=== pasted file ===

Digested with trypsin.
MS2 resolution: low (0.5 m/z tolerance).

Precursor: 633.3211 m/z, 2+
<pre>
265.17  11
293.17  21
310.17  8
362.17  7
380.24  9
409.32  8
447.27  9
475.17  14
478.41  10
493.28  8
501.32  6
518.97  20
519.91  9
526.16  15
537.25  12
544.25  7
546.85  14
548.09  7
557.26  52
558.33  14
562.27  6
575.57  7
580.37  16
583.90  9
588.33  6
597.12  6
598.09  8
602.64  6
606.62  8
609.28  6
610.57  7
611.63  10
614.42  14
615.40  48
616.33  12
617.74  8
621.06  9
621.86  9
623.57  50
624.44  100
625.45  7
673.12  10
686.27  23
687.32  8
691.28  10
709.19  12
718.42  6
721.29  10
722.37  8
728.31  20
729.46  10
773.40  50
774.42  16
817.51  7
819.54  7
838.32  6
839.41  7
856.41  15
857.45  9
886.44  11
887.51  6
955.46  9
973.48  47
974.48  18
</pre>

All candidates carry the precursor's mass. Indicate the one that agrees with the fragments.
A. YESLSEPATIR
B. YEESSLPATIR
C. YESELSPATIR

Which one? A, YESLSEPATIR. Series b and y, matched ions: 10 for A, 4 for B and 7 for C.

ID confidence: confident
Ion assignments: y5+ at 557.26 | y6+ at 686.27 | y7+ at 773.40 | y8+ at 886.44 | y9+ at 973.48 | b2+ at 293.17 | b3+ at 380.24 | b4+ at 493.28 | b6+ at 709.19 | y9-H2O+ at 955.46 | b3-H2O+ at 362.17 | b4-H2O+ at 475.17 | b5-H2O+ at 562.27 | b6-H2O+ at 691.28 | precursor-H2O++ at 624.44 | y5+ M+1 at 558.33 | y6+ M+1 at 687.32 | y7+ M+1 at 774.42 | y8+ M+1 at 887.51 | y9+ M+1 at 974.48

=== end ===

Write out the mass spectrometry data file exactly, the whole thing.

Digested with trypsin.
MS2 resolution: low (0.5 m/z tolerance).

Precursor: 633.3211 m/z, 2+
<pre>
265.17  11
293.17  21
310.17  8
362.17  7
380.24  9
409.32  8
447.27  9
475.17  14
478.41  10
493.28  8
501.32  6
518.97  20
519.91  9
526.16  15
537.25  12
544.25  7
546.85  14
548.09  7
557.26  52
558.33  14
562.27  6
575.57  7
580.37  16
583.90  9
588.33  6
597.12  6
598.09  8
602.64  6
606.62  8
609.28  6
610.57  7
611.63  10
614.42  14
615.40  48
616.33  12
617.74  8
621.06  9
621.86  9
623.57  50
624.44  100
625.45  7
673.12  10
686.27  23
687.32  8
691.28  10
709.19  12
718.42  6
721.29  10
722.37  8
728.31  20
729.46  10
773.40  50
774.42  16
817.51  7
819.54  7
838.32  6
839.41  7
856.41  15
857.45  9
886.44  11
887.51  6
955.46  9
973.48  47
974.48  18
</pre>

All candidates carry the precursor's mass. Indicate the one that agrees with the fragments.
A. YESLSEPATIR
B. YEESSLPATIR
C. YESELSPATIR

Which one? A, YESLSEPATIR. Series b and y, matched ions: 10 for A, 4 for B and 7 for C.

ID confidence: confident
Ion assignments: y5+ at 557.26 | y6+ at 686.27 | y7+ at 773.40 | y8+ at 886.44 | y9+ at 973.48 | b2+ at 293.17 | b3+ at 380.24 | b4+ at 493.28 | b6+ at 709.19 | y9-H2O+ at 955.46 | b3-H2O+ at 362.17 | b4-H2O+ at 475.17 | b5-H2O+ at 562.27 | b6-H2O+ at 691.28 | precursor-H2O++ at 624.44 | y5+ M+1 at 558.33 | y6+ M+1 at 687.32 | y7+ M+1 at 774.42 | y8+ M+1 at 887.51 | y9+ M+1 at 974.48